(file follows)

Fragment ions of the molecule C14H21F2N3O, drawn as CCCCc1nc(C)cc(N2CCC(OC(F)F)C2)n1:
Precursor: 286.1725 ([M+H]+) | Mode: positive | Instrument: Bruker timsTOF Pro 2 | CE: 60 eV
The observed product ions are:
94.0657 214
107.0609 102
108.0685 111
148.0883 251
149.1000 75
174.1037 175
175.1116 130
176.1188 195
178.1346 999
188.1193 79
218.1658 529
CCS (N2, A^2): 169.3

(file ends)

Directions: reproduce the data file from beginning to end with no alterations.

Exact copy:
Fragment ions of the molecule C14H21F2N3O, drawn as CCCCc1nc(C)cc(N2CCC(OC(F)F)C2)n1:
Precursor: 286.1725 ([M+H]+) | Mode: positive | Instrument: Bruker timsTOF Pro 2 | CE: 60 eV
The observed product ions are:
94.0657 214
107.0609 102
108.0685 111
148.0883 251
149.1000 75
174.1037 175
175.1116 130
176.1188 195
178.1346 999
188.1193 79
218.1658 529
CCS (N2, A^2): 169.3